Grilled whole mackerel with a spice crust is the best way to prepare the fish but it took me years to figure it out.
Mackerel is a pleaser
Mackerel has everything going for it: it’s an oily fish, omega-stuff, cheap as chips and not deadly bony. It can play upscale roles as escabeche or a samphire stuffed roll, or it can be casual: smoked, potted or pâté-ed.
Nobody ever claims for it to be their favourite fish but I don’t think there are many mackerel haters. Mackerel can accommodate even those who are wary of any fish bonier than tuna as it is cheap enough to be filleted into thin strips of flesh devoid of any bones whatsoever. Awful waste, but a way to persuade finicky eaters to accept the super healthy mackerel option.
Make no bones about it
I can understand it to an extent: I’m not big on bony fish. Sardines best come in tins for my liking and my East European roots don’t equate with the love of herring. I like cooking a whole fish but I don’t call it a good meal when it ends up with the plate festooned with bones all around. Fish don’t have breasts which puts a lot of us off.
On the other hand there’s the blissful ease of sticking the whole fish, head, eyes and all, into the oven or under the grill and transferring all the effort into eating it. Those whose fish comes in boneless strips on sterile trays shrink- or vacuum-wrapped will not appreciate it but us who visit the fishmonger’s stall every week will surely sympathise.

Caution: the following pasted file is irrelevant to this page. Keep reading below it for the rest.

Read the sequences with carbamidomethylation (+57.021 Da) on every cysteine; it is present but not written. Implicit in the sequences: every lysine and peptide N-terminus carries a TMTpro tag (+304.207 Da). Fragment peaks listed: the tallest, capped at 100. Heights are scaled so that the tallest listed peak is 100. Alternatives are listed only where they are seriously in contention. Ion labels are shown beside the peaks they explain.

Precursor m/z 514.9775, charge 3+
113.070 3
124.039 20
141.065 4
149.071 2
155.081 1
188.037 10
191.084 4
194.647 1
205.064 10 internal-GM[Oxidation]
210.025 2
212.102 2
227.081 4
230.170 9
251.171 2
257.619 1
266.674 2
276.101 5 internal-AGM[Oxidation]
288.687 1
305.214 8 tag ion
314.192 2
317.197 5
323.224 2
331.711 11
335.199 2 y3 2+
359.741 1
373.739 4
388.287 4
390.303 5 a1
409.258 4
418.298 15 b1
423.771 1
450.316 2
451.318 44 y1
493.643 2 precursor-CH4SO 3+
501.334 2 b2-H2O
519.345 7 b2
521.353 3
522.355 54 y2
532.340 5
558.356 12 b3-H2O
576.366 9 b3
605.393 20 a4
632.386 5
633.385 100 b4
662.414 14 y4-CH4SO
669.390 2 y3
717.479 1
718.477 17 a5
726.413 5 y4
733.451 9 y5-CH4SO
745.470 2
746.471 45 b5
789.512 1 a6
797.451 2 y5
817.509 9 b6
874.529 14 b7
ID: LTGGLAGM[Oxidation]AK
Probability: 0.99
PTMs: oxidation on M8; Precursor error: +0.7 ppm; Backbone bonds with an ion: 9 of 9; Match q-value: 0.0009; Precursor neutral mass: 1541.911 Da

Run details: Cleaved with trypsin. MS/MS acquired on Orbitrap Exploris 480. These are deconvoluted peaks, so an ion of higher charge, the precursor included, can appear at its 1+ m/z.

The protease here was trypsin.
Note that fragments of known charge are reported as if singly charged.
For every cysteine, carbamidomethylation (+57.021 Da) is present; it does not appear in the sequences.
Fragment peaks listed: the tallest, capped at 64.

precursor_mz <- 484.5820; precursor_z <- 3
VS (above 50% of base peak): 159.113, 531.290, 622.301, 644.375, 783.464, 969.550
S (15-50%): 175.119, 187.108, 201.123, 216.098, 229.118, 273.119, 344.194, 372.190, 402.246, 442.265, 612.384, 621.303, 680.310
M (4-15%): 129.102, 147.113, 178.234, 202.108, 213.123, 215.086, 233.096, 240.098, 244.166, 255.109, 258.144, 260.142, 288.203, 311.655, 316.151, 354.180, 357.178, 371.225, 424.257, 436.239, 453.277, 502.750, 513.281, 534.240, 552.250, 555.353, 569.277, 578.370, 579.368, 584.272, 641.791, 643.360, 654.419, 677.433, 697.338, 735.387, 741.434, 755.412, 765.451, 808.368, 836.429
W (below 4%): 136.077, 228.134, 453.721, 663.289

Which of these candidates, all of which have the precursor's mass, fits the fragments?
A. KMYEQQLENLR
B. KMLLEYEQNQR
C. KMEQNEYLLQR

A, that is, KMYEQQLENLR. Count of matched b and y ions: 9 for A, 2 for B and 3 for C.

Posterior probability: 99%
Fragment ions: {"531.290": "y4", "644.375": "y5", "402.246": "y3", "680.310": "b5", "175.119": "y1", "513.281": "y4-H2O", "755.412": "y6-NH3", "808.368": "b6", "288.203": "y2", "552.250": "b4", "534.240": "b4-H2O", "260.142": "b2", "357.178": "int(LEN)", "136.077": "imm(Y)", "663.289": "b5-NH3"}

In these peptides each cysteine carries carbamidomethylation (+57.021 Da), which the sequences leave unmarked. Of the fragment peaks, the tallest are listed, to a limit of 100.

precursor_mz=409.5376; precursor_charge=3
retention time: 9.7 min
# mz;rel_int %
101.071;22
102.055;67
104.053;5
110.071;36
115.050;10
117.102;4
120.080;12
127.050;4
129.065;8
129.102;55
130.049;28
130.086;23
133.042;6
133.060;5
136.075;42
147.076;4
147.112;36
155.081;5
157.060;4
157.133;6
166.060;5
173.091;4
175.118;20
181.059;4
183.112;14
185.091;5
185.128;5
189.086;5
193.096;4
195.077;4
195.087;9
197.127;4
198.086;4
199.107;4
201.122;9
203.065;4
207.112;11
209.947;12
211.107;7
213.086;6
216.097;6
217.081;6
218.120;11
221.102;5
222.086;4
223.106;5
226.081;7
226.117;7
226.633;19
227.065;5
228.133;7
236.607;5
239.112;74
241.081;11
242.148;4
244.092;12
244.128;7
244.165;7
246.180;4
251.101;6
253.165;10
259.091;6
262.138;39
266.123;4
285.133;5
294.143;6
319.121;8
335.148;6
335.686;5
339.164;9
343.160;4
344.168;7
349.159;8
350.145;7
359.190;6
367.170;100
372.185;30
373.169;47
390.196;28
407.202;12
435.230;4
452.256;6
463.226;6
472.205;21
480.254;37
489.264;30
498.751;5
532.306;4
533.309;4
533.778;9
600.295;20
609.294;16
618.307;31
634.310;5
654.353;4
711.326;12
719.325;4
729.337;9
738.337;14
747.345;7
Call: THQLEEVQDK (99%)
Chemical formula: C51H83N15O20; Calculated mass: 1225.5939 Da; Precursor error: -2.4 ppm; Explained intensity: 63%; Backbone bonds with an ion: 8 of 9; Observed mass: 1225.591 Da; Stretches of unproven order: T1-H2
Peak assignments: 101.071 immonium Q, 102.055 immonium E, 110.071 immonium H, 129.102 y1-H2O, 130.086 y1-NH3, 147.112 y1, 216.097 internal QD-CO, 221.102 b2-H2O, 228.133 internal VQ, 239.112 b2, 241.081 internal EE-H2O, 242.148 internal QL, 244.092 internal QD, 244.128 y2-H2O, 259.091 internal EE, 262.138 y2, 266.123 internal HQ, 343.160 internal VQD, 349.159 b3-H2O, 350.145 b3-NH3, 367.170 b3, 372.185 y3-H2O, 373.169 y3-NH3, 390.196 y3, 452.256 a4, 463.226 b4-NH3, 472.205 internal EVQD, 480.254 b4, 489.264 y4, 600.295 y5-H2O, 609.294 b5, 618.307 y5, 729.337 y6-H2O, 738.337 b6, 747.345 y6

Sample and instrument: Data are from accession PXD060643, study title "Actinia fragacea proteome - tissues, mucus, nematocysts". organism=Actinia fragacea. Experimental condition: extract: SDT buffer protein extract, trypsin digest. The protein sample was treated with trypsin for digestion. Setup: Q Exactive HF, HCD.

Some fishmongers are kindly and skilful enough to ask what we’d like done to the fish but others clearly begrudge being asked to gut, scale or heaven forbid fillet the thing. So we are often happy to toss the fish in the oven as it came from the sea.
Whole fish works
I didn’t use to follow that approach with mackerel, most often cooking fillets, sometimes stuffed, sometimes sticky; often a hatchet job of filleting by moi même. Mackerel being mackerel it always came out good but I’d never tried grilling it whole until a fleeting glance of a recipe by Ben Tish. This works beautifully!
The timing might seem suspiciously short but you can trust it unless you have a monster of a fish. The spice crust smells heavenly when it cooks but make sure you massage the basics (salt and pepper and olive oil) into the fish as the coriander et al won’t permeate deep into the flesh.